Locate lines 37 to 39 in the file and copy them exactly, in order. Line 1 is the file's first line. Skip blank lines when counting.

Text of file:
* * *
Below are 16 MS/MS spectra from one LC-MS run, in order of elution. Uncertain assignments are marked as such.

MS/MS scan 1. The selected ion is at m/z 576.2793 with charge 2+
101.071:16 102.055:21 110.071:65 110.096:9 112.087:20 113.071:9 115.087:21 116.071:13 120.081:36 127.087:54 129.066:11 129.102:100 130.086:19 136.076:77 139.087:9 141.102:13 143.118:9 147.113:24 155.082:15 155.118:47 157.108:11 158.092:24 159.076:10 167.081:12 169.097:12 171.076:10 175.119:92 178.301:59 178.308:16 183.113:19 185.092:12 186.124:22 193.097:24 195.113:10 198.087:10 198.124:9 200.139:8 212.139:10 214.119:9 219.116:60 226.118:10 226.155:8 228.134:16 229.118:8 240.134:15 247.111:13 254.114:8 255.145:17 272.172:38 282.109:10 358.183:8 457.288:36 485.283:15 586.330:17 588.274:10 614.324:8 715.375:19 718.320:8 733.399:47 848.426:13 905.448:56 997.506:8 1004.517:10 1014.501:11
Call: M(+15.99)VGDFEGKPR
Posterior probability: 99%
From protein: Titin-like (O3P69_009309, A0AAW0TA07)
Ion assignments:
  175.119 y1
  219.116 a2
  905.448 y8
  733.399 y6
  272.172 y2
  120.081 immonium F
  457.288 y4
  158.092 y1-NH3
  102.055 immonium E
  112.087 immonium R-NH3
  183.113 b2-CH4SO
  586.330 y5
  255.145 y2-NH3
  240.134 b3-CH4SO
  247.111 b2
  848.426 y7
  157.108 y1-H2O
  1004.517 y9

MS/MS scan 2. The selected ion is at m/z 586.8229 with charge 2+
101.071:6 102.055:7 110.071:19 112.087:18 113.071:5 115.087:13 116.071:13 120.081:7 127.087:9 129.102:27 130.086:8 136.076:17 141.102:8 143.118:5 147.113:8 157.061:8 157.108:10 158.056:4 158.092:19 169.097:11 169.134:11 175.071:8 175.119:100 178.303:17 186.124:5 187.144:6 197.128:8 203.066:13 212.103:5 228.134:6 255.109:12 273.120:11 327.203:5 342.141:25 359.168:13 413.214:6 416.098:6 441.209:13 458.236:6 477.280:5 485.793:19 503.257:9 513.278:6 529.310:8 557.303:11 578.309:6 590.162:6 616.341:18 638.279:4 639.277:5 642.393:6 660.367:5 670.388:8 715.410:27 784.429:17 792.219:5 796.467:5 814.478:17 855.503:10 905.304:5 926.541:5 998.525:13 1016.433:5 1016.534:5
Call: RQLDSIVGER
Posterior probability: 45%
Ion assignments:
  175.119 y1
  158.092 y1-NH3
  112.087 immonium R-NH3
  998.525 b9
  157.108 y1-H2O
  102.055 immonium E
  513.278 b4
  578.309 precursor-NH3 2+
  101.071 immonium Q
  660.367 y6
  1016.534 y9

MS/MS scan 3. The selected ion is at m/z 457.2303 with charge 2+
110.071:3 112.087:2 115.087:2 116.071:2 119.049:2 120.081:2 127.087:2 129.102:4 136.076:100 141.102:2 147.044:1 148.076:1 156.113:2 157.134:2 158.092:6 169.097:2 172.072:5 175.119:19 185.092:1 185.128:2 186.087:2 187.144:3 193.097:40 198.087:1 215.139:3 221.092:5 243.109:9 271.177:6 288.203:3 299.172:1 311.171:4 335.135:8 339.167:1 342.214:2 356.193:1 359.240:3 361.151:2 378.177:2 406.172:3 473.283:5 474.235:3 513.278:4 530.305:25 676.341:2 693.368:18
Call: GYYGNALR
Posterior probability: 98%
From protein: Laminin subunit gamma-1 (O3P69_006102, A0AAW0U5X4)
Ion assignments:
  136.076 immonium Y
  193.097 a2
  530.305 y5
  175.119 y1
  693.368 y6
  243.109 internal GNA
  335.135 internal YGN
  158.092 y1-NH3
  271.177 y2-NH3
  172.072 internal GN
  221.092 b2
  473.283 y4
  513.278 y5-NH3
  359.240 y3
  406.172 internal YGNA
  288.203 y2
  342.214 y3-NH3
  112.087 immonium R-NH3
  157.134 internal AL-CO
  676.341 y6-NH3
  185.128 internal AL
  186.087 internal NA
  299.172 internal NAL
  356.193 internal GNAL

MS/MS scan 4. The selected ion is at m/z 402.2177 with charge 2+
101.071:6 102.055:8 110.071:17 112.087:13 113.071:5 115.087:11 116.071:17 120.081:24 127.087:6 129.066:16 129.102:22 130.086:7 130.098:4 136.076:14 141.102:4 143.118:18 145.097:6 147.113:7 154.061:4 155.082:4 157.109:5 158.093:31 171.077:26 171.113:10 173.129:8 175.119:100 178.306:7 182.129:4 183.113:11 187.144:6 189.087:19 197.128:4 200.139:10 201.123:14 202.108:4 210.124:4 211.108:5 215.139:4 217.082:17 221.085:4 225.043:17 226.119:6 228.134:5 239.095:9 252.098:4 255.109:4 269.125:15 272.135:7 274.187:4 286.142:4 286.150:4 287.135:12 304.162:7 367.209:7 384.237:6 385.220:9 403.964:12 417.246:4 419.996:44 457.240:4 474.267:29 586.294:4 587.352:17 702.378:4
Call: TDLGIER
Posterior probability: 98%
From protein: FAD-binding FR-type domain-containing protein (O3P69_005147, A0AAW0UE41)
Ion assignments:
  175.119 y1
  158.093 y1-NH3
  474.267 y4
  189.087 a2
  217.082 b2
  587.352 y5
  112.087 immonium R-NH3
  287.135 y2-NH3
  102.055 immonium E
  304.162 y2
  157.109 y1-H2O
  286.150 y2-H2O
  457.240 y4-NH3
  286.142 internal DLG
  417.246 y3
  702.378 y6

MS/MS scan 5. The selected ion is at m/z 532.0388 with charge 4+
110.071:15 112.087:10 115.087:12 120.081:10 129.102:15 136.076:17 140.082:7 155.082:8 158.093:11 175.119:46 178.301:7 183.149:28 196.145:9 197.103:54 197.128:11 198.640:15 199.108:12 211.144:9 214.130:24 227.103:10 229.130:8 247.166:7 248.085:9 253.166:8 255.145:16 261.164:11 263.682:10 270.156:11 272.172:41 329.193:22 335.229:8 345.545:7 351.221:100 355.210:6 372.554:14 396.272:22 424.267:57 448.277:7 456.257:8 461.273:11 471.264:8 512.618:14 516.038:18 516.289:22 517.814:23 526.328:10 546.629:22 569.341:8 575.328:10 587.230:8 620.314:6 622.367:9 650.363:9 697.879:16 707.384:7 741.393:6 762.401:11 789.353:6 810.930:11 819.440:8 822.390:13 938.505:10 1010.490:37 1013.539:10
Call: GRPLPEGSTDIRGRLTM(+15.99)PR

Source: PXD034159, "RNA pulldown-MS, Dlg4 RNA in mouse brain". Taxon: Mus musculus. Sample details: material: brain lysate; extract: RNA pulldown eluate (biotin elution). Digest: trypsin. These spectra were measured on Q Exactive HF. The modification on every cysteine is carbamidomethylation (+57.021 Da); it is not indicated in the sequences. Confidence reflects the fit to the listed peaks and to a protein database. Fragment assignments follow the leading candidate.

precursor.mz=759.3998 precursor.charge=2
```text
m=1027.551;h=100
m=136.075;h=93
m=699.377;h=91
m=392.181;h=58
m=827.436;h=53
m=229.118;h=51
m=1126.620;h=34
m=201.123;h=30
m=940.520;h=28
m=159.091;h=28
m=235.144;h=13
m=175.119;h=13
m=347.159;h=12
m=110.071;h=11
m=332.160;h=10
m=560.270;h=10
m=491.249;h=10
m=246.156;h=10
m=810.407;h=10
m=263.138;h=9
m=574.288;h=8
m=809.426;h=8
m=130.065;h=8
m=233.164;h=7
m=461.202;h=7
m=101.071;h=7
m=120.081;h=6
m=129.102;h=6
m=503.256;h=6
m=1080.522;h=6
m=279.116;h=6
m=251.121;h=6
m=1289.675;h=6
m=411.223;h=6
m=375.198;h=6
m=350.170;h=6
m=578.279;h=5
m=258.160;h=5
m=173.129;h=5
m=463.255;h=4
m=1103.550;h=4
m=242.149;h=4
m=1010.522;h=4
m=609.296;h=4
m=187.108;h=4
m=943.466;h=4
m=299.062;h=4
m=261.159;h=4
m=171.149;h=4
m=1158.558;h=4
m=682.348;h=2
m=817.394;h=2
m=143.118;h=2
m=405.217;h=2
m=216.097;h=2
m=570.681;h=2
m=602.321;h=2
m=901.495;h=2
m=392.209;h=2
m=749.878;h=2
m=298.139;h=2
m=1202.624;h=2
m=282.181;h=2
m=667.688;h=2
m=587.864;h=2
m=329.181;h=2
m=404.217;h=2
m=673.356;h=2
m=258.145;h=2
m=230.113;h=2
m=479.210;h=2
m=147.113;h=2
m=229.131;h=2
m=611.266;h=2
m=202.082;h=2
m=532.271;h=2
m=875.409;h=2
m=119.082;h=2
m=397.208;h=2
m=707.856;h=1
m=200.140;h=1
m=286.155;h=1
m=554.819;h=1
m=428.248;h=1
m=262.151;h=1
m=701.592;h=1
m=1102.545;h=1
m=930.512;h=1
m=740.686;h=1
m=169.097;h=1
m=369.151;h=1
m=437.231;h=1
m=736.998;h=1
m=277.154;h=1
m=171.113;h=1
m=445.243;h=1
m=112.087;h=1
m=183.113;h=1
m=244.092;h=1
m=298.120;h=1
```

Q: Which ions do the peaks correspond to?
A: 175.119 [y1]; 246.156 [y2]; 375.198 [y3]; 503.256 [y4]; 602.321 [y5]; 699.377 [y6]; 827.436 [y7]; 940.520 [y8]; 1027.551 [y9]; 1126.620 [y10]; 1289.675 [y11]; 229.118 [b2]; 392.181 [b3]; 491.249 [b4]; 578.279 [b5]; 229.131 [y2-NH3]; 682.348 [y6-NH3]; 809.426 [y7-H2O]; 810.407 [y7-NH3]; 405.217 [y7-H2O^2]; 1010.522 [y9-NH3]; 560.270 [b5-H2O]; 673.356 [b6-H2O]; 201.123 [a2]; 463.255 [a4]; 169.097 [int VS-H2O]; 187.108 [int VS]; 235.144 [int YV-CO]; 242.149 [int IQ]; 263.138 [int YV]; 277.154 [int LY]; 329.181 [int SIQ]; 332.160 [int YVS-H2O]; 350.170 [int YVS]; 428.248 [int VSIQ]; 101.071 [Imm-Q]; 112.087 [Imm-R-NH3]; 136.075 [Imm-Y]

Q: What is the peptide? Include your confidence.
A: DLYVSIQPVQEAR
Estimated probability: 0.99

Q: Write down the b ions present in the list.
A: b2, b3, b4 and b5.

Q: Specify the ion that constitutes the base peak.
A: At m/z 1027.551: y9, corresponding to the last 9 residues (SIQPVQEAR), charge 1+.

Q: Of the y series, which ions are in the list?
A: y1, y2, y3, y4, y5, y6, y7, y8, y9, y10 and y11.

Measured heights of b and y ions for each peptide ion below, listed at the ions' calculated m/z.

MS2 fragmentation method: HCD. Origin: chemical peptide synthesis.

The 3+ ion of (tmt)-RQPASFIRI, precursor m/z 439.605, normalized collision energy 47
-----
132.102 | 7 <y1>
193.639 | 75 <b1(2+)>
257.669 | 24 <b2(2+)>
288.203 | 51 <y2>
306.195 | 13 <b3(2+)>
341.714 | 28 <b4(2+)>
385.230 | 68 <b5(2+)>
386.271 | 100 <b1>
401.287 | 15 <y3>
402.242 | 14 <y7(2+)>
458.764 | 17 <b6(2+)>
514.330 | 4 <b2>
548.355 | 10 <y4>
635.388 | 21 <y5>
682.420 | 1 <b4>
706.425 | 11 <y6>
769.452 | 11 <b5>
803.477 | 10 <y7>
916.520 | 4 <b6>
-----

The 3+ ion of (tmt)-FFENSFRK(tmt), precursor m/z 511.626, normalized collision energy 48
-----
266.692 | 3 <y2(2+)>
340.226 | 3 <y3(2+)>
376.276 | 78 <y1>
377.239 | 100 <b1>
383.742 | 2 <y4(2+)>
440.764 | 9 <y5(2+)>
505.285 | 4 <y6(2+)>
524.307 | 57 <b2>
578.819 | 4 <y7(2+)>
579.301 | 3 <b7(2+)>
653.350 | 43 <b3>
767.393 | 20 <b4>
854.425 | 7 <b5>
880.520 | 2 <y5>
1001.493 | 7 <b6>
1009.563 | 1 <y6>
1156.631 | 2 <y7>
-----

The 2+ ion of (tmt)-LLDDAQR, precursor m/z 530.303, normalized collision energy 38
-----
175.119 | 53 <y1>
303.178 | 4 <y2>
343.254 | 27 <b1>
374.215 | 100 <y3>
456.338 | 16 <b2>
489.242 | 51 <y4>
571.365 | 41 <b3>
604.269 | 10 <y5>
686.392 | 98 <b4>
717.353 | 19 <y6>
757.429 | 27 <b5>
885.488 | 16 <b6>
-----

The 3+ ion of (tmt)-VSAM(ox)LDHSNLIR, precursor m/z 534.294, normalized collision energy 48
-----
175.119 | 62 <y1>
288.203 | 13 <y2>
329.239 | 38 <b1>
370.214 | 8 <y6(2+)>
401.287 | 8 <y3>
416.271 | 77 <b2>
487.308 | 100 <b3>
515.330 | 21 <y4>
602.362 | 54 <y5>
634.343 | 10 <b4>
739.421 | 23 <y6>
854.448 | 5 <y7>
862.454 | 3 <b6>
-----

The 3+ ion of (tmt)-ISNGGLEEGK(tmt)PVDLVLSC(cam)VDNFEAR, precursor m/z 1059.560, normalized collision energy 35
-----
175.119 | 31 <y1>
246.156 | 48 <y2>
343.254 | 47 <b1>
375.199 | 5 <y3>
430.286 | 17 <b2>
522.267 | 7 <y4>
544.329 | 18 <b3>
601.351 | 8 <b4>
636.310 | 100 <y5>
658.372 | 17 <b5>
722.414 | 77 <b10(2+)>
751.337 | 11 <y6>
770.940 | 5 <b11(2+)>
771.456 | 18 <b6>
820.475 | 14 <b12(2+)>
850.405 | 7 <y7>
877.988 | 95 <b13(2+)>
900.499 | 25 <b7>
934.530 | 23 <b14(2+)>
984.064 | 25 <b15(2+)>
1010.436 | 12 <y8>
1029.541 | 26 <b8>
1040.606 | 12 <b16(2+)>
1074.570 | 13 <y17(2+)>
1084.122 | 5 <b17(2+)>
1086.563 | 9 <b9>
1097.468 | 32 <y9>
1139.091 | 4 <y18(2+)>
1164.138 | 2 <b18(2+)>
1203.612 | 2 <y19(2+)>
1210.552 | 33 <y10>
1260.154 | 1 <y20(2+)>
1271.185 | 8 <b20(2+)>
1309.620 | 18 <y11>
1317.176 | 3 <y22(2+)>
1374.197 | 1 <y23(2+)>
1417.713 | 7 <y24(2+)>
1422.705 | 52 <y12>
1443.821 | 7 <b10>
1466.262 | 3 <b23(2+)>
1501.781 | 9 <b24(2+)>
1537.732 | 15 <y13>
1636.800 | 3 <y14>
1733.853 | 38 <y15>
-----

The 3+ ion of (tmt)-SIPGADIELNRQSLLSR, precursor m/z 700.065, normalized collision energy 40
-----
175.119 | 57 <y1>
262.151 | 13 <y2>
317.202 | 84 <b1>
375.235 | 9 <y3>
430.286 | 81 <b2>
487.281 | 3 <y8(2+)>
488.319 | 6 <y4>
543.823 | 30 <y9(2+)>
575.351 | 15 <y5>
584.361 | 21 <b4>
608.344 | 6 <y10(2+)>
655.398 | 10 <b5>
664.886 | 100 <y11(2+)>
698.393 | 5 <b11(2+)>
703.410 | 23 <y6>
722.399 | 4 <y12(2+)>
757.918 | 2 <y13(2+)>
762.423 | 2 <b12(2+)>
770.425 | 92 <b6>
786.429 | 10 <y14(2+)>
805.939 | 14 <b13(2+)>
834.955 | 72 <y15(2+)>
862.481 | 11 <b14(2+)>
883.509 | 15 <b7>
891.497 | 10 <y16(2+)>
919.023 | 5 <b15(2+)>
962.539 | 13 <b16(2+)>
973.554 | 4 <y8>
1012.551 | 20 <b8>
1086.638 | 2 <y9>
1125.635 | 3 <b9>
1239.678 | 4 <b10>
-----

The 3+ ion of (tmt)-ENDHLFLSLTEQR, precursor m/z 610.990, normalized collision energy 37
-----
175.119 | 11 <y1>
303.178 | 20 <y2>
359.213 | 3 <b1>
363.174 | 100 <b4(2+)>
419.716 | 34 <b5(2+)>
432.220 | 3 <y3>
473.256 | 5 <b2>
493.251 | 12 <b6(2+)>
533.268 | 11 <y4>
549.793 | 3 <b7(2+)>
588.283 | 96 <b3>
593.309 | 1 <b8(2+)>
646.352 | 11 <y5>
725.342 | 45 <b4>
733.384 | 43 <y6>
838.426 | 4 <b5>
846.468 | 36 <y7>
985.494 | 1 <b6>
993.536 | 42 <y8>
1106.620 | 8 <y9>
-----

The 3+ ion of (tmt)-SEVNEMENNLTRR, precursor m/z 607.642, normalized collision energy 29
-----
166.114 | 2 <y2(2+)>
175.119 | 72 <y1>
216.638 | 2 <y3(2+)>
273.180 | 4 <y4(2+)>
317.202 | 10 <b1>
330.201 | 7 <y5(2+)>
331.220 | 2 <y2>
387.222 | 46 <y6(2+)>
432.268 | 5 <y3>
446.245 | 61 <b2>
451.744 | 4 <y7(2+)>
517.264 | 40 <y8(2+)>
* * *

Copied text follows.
  513.278 b4
  578.309 precursor-NH3 2+
  101.071 immonium Q